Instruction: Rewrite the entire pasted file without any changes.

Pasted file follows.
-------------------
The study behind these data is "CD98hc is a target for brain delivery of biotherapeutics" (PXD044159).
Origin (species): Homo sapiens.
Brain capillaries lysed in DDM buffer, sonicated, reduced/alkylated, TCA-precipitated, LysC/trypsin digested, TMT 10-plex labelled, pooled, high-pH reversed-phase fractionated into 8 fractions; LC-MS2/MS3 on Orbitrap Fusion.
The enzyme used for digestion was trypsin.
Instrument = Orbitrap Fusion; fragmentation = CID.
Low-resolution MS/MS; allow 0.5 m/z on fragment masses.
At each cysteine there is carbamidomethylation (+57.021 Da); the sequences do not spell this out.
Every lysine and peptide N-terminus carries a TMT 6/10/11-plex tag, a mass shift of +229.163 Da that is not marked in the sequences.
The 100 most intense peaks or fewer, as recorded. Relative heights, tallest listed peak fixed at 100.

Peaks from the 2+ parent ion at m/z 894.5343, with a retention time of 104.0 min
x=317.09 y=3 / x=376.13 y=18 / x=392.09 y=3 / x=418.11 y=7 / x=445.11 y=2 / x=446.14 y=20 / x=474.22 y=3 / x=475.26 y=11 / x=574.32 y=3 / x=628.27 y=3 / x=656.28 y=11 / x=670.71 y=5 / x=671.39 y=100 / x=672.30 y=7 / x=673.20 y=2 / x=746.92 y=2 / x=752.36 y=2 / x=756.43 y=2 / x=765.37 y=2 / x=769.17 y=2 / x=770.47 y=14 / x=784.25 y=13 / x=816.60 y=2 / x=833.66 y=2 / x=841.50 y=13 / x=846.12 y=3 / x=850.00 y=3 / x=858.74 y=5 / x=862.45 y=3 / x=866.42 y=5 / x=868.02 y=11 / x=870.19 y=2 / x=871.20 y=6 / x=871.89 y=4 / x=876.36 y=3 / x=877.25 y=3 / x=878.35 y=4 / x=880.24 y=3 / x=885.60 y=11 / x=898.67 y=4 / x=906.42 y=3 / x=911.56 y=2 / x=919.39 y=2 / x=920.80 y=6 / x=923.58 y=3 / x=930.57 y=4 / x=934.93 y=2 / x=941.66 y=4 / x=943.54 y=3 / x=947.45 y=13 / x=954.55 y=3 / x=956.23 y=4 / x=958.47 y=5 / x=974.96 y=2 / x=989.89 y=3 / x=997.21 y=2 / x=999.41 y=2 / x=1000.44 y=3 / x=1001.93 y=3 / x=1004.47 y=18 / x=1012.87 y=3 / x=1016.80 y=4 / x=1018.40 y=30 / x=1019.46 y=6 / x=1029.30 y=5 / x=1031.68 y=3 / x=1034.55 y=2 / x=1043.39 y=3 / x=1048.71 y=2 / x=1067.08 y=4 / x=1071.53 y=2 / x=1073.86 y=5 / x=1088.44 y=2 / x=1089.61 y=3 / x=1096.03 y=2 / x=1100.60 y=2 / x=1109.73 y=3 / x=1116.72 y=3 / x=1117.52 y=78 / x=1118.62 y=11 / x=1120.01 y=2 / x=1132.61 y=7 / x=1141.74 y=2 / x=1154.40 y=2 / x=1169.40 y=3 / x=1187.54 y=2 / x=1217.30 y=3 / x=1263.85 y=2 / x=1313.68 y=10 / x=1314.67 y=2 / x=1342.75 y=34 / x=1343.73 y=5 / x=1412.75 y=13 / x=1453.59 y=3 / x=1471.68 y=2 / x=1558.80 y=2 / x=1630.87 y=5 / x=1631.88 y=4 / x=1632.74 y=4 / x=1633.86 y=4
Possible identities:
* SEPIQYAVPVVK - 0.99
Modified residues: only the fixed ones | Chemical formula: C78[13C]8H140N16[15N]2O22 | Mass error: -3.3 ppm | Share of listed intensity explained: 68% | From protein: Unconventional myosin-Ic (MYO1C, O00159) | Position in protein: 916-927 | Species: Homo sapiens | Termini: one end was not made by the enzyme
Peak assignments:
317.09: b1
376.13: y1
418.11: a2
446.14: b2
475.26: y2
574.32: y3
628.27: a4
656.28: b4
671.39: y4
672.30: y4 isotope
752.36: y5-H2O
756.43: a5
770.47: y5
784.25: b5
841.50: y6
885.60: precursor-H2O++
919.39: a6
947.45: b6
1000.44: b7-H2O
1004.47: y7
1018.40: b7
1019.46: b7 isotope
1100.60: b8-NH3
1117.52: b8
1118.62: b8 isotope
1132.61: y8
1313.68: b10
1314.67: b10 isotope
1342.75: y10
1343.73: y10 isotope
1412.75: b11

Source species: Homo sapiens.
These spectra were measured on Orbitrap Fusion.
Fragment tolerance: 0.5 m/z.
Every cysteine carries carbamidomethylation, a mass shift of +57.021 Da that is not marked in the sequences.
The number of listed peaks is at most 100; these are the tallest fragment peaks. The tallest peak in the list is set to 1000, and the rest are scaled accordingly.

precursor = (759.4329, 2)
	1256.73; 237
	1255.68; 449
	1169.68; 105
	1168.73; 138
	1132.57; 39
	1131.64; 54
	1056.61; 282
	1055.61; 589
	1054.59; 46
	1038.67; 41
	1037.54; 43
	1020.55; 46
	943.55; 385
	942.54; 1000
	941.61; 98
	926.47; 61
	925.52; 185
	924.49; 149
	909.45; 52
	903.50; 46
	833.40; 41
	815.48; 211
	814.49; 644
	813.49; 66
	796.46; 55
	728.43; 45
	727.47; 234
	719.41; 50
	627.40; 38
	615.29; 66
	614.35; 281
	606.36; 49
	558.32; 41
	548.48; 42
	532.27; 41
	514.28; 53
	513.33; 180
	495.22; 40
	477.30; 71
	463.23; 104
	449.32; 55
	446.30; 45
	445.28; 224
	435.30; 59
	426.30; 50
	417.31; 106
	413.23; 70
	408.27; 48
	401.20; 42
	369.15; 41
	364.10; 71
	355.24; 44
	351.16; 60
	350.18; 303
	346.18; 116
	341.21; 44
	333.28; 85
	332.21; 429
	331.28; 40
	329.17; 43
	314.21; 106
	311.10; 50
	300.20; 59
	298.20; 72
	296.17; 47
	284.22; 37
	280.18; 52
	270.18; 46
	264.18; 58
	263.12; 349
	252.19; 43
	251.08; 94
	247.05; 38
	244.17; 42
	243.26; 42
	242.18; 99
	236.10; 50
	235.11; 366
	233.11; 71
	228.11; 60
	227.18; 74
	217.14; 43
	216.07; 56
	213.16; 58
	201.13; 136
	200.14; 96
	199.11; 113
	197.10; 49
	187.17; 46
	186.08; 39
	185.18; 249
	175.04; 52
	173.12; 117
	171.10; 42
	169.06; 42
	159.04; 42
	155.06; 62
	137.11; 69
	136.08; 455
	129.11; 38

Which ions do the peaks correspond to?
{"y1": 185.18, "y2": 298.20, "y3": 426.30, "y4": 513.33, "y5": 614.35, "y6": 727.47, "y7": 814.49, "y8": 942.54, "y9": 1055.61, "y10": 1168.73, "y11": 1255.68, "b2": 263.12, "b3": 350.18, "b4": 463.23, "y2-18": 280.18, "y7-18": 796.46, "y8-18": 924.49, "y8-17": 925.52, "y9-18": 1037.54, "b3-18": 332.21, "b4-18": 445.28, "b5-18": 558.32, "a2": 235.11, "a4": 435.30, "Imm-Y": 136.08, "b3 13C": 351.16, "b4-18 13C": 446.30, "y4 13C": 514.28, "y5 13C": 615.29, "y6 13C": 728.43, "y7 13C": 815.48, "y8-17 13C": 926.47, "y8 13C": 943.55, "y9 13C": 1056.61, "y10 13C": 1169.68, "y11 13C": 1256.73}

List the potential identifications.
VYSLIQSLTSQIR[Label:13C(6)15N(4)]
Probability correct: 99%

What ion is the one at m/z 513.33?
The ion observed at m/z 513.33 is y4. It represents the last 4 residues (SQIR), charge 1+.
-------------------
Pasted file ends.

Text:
The study behind these data is "CD98hc is a target for brain delivery of biotherapeutics" (PXD044159).
Origin (species): Homo sapiens.
Brain capillaries lysed in DDM buffer, sonicated, reduced/alkylated, TCA-precipitated, LysC/trypsin digested, TMT 10-plex labelled, pooled, high-pH reversed-phase fractionated into 8 fractions; LC-MS2/MS3 on Orbitrap Fusion.
The enzyme used for digestion was trypsin.
Instrument = Orbitrap Fusion; fragmentation = CID.
Low-resolution MS/MS; allow 0.5 m/z on fragment masses.
At each cysteine there is carbamidomethylation (+57.021 Da); the sequences do not spell this out.
Every lysine and peptide N-terminus carries a TMT 6/10/11-plex tag, a mass shift of +229.163 Da that is not marked in the sequences.
The 100 most intense peaks or fewer, as recorded. Relative heights, tallest listed peak fixed at 100.

Peaks from the 2+ parent ion at m/z 894.5343, with a retention time of 104.0 min
x=317.09 y=3 / x=376.13 y=18 / x=392.09 y=3 / x=418.11 y=7 / x=445.11 y=2 / x=446.14 y=20 / x=474.22 y=3 / x=475.26 y=11 / x=574.32 y=3 / x=628.27 y=3 / x=656.28 y=11 / x=670.71 y=5 / x=671.39 y=100 / x=672.30 y=7 / x=673.20 y=2 / x=746.92 y=2 / x=752.36 y=2 / x=756.43 y=2 / x=765.37 y=2 / x=769.17 y=2 / x=770.47 y=14 / x=784.25 y=13 / x=816.60 y=2 / x=833.66 y=2 / x=841.50 y=13 / x=846.12 y=3 / x=850.00 y=3 / x=858.74 y=5 / x=862.45 y=3 / x=866.42 y=5 / x=868.02 y=11 / x=870.19 y=2 / x=871.20 y=6 / x=871.89 y=4 / x=876.36 y=3 / x=877.25 y=3 / x=878.35 y=4 / x=880.24 y=3 / x=885.60 y=11 / x=898.67 y=4 / x=906.42 y=3 / x=911.56 y=2 / x=919.39 y=2 / x=920.80 y=6 / x=923.58 y=3 / x=930.57 y=4 / x=934.93 y=2 / x=941.66 y=4 / x=943.54 y=3 / x=947.45 y=13 / x=954.55 y=3 / x=956.23 y=4 / x=958.47 y=5 / x=974.96 y=2 / x=989.89 y=3 / x=997.21 y=2 / x=999.41 y=2 / x=1000.44 y=3 / x=1001.93 y=3 / x=1004.47 y=18 / x=1012.87 y=3 / x=1016.80 y=4 / x=1018.40 y=30 / x=1019.46 y=6 / x=1029.30 y=5 / x=1031.68 y=3 / x=1034.55 y=2 / x=1043.39 y=3 / x=1048.71 y=2 / x=1067.08 y=4 / x=1071.53 y=2 / x=1073.86 y=5 / x=1088.44 y=2 / x=1089.61 y=3 / x=1096.03 y=2 / x=1100.60 y=2 / x=1109.73 y=3 / x=1116.72 y=3 / x=1117.52 y=78 / x=1118.62 y=11 / x=1120.01 y=2 / x=1132.61 y=7 / x=1141.74 y=2 / x=1154.40 y=2 / x=1169.40 y=3 / x=1187.54 y=2 / x=1217.30 y=3 / x=1263.85 y=2 / x=1313.68 y=10 / x=1314.67 y=2 / x=1342.75 y=34 / x=1343.73 y=5 / x=1412.75 y=13 / x=1453.59 y=3 / x=1471.68 y=2 / x=1558.80 y=2 / x=1630.87 y=5 / x=1631.88 y=4 / x=1632.74 y=4 / x=1633.86 y=4
Possible identities:
* SEPIQYAVPVVK - 0.99
Modified residues: only the fixed ones | Chemical formula: C78[13C]8H140N16[15N]2O22 | Mass error: -3.3 ppm | Share of listed intensity explained: 68% | From protein: Unconventional myosin-Ic (MYO1C, O00159) | Position in protein: 916-927 | Species: Homo sapiens | Termini: one end was not made by the enzyme
Peak assignments:
317.09: b1
376.13: y1
418.11: a2
446.14: b2
475.26: y2
574.32: y3
628.27: a4
656.28: b4
671.39: y4
672.30: y4 isotope
752.36: y5-H2O
756.43: a5
770.47: y5
784.25: b5
841.50: y6
885.60: precursor-H2O++
919.39: a6
947.45: b6
1000.44: b7-H2O
1004.47: y7
1018.40: b7
1019.46: b7 isotope
1100.60: b8-NH3
1117.52: b8
1118.62: b8 isotope
1132.61: y8
1313.68: b10
1314.67: b10 isotope
1342.75: y10
1343.73: y10 isotope
1412.75: b11

Source species: Homo sapiens.
These spectra were measured on Orbitrap Fusion.
Fragment tolerance: 0.5 m/z.
Every cysteine carries carbamidomethylation, a mass shift of +57.021 Da that is not marked in the sequences.
The number of listed peaks is at most 100; these are the tallest fragment peaks. The tallest peak in the list is set to 1000, and the rest are scaled accordingly.

precursor = (759.4329, 2)
	1256.73; 237
	1255.68; 449
	1169.68; 105
	1168.73; 138
	1132.57; 39
	1131.64; 54
	1056.61; 282
	1055.61; 589
	1054.59; 46
	1038.67; 41
	1037.54; 43
	1020.55; 46
	943.55; 385
	942.54; 1000
	941.61; 98
	926.47; 61
	925.52; 185
	924.49; 149
	909.45; 52
	903.50; 46
	833.40; 41
	815.48; 211
	814.49; 644
	813.49; 66
	796.46; 55
	728.43; 45
	727.47; 234
	719.41; 50
	627.40; 38
	615.29; 66
	614.35; 281
	606.36; 49
	558.32; 41
	548.48; 42
	532.27; 41
	514.28; 53
	513.33; 180
	495.22; 40
	477.30; 71
	463.23; 104
	449.32; 55
	446.30; 45
	445.28; 224
	435.30; 59
	426.30; 50
	417.31; 106
	413.23; 70
	408.27; 48
	401.20; 42
	369.15; 41
	364.10; 71
	355.24; 44
	351.16; 60
	350.18; 303
	346.18; 116
	341.21; 44
	333.28; 85
	332.21; 429
	331.28; 40
	329.17; 43
	314.21; 106
	311.10; 50
	300.20; 59
	298.20; 72
	296.17; 47
	284.22; 37
	280.18; 52
	270.18; 46
	264.18; 58
	263.12; 349
	252.19; 43
	251.08; 94
	247.05; 38
	244.17; 42
	243.26; 42
	242.18; 99
	236.10; 50
	235.11; 366
	233.11; 71
	228.11; 60
	227.18; 74
	217.14; 43
	216.07; 56
	213.16; 58
	201.13; 136
	200.14; 96
	199.11; 113
	197.10; 49
	187.17; 46
	186.08; 39
	185.18; 249
	175.04; 52
	173.12; 117
	171.10; 42
	169.06; 42
	159.04; 42
	155.06; 62
	137.11; 69
	136.08; 455
	129.11; 38

Which ions do the peaks correspond to?
{"y1": 185.18, "y2": 298.20, "y3": 426.30, "y4": 513.33, "y5": 614.35, "y6": 727.47, "y7": 814.49, "y8": 942.54, "y9": 1055.61, "y10": 1168.73, "y11": 1255.68, "b2": 263.12, "b3": 350.18, "b4": 463.23, "y2-18": 280.18, "y7-18": 796.46, "y8-18": 924.49, "y8-17": 925.52, "y9-18": 1037.54, "b3-18": 332.21, "b4-18": 445.28, "b5-18": 558.32, "a2": 235.11, "a4": 435.30, "Imm-Y": 136.08, "b3 13C": 351.16, "b4-18 13C": 446.30, "y4 13C": 514.28, "y5 13C": 615.29, "y6 13C": 728.43, "y7 13C": 815.48, "y8-17 13C": 926.47, "y8 13C": 943.55, "y9 13C": 1056.61, "y10 13C": 1169.68, "y11 13C": 1256.73}

List the potential identifications.
VYSLIQSLTSQIR[Label:13C(6)15N(4)]
Probability correct: 99%

What ion is the one at m/z 513.33?
The ion observed at m/z 513.33 is y4. It represents the last 4 residues (SQIR), charge 1+.